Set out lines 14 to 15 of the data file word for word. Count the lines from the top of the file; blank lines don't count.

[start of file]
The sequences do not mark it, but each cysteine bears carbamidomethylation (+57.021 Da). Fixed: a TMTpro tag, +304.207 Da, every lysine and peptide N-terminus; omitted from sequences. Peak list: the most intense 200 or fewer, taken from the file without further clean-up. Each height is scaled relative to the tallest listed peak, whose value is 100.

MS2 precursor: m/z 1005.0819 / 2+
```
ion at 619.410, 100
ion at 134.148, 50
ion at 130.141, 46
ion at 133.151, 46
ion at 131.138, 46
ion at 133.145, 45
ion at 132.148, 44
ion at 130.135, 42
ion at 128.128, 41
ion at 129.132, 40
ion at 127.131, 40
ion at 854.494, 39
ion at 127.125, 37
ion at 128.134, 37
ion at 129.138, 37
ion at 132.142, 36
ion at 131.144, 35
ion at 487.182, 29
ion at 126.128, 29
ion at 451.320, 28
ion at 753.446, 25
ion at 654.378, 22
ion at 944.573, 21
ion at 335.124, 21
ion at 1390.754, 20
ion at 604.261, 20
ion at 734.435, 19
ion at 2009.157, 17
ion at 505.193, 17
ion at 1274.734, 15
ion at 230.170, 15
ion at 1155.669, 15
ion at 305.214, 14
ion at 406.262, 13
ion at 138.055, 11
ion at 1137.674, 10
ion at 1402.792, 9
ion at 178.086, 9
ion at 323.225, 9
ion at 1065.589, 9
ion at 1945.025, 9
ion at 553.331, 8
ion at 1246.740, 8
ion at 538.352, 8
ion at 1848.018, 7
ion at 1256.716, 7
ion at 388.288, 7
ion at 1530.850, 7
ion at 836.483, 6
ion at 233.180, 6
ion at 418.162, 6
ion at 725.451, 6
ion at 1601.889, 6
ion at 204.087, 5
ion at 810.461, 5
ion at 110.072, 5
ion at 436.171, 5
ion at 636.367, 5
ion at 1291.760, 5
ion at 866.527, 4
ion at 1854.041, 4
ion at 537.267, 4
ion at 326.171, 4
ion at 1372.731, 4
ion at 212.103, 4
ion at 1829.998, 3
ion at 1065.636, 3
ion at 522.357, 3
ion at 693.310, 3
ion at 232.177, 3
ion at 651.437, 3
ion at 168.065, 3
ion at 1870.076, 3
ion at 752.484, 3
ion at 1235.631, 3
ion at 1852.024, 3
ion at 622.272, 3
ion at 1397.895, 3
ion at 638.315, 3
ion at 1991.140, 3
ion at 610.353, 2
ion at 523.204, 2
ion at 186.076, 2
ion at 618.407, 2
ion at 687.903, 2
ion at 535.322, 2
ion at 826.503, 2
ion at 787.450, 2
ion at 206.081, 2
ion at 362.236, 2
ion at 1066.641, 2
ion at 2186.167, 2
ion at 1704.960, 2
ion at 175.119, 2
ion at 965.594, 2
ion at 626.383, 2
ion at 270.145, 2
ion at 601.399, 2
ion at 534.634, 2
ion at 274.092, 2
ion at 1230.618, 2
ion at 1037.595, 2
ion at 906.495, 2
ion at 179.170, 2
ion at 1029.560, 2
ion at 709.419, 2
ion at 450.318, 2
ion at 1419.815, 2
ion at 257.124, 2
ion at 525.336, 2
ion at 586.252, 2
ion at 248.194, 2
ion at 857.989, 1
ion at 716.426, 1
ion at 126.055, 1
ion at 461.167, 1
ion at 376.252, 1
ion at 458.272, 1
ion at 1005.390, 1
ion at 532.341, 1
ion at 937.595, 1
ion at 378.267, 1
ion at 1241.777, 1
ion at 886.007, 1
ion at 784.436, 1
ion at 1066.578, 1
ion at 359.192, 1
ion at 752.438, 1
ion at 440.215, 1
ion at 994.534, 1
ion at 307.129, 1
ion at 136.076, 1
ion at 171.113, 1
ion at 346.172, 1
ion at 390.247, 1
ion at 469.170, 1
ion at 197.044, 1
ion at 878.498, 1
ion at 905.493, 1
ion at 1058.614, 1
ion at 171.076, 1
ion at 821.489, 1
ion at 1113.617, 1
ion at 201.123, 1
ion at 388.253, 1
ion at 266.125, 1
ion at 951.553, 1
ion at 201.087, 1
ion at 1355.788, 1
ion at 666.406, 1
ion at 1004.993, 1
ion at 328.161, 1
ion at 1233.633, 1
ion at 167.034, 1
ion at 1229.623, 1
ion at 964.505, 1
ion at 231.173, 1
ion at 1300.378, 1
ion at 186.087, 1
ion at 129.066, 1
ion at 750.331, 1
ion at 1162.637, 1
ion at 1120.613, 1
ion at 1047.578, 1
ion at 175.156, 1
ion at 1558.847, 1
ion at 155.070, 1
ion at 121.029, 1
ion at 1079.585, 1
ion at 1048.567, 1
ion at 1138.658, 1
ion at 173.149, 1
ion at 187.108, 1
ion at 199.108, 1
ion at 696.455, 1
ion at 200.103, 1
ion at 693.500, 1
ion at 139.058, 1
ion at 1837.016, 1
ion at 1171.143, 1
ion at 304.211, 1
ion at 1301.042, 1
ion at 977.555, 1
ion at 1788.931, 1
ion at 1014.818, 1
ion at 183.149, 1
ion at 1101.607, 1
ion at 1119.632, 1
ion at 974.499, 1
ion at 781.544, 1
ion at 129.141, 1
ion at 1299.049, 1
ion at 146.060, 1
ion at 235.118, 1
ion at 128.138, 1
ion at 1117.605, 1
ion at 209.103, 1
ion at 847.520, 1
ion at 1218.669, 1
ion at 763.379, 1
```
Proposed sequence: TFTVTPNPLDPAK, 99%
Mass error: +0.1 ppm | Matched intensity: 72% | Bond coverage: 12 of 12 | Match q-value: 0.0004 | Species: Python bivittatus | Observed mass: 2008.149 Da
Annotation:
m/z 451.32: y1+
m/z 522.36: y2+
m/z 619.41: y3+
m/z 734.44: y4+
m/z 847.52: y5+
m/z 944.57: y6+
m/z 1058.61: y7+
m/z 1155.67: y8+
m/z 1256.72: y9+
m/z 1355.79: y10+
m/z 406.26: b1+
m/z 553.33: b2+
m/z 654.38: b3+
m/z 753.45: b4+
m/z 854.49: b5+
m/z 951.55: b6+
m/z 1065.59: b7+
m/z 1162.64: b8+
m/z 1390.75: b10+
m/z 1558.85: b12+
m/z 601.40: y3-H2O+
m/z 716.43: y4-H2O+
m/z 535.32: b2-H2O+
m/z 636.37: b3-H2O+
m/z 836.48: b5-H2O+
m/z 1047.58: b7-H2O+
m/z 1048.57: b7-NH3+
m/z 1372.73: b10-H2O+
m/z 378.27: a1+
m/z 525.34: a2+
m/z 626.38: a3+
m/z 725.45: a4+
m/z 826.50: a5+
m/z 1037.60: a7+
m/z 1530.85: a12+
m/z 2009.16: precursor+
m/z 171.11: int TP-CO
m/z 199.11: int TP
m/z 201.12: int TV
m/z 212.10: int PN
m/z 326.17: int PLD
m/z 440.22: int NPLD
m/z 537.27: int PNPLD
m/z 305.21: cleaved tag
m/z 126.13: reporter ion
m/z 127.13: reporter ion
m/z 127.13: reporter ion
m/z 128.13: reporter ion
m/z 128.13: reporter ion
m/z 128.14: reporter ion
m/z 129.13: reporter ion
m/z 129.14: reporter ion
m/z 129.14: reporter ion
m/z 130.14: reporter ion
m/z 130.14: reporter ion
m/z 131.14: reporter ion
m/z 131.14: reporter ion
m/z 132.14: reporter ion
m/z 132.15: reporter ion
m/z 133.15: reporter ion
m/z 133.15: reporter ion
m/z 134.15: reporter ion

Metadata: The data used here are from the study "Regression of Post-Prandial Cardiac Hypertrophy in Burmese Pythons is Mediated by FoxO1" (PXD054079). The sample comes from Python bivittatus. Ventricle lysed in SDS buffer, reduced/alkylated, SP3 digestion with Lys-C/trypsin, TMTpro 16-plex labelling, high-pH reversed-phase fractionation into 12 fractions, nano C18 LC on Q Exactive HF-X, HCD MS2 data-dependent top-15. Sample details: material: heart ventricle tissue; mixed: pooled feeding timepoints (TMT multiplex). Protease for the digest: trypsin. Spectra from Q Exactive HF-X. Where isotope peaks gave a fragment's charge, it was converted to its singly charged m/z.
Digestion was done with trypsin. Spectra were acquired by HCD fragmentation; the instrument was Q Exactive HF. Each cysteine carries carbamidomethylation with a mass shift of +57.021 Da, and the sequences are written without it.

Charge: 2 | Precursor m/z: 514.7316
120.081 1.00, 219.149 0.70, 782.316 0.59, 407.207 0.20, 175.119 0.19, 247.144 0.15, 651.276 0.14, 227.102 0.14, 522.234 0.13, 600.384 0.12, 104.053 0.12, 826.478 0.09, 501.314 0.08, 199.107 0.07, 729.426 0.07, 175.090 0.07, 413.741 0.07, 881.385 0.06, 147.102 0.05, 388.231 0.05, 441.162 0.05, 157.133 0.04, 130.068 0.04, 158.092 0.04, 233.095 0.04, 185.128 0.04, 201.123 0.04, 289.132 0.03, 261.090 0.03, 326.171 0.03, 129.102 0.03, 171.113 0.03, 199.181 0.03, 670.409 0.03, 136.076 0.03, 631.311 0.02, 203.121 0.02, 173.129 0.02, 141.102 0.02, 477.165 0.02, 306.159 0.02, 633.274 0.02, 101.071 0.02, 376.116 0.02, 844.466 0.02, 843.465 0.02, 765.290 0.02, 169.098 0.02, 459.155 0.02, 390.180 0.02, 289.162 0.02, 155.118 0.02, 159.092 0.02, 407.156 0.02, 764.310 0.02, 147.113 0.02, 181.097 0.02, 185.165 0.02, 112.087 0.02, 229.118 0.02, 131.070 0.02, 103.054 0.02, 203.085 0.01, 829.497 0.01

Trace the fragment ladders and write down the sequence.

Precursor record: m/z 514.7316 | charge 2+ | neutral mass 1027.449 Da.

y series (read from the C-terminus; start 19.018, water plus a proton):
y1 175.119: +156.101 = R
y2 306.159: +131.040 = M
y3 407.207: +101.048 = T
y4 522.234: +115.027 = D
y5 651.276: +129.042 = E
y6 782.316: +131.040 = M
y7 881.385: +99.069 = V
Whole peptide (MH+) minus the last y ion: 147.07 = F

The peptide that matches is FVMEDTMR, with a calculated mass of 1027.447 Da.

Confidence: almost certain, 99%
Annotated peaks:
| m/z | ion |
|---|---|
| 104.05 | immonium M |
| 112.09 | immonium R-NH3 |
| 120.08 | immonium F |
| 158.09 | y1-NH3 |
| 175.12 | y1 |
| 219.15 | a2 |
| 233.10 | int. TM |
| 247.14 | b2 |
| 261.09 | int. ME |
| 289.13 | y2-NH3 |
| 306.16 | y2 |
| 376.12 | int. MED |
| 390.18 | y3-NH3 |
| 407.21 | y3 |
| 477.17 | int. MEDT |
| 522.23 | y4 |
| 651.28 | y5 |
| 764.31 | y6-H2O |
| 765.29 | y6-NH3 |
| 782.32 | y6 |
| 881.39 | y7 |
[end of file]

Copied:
ion at 127.131, 40
ion at 854.494, 39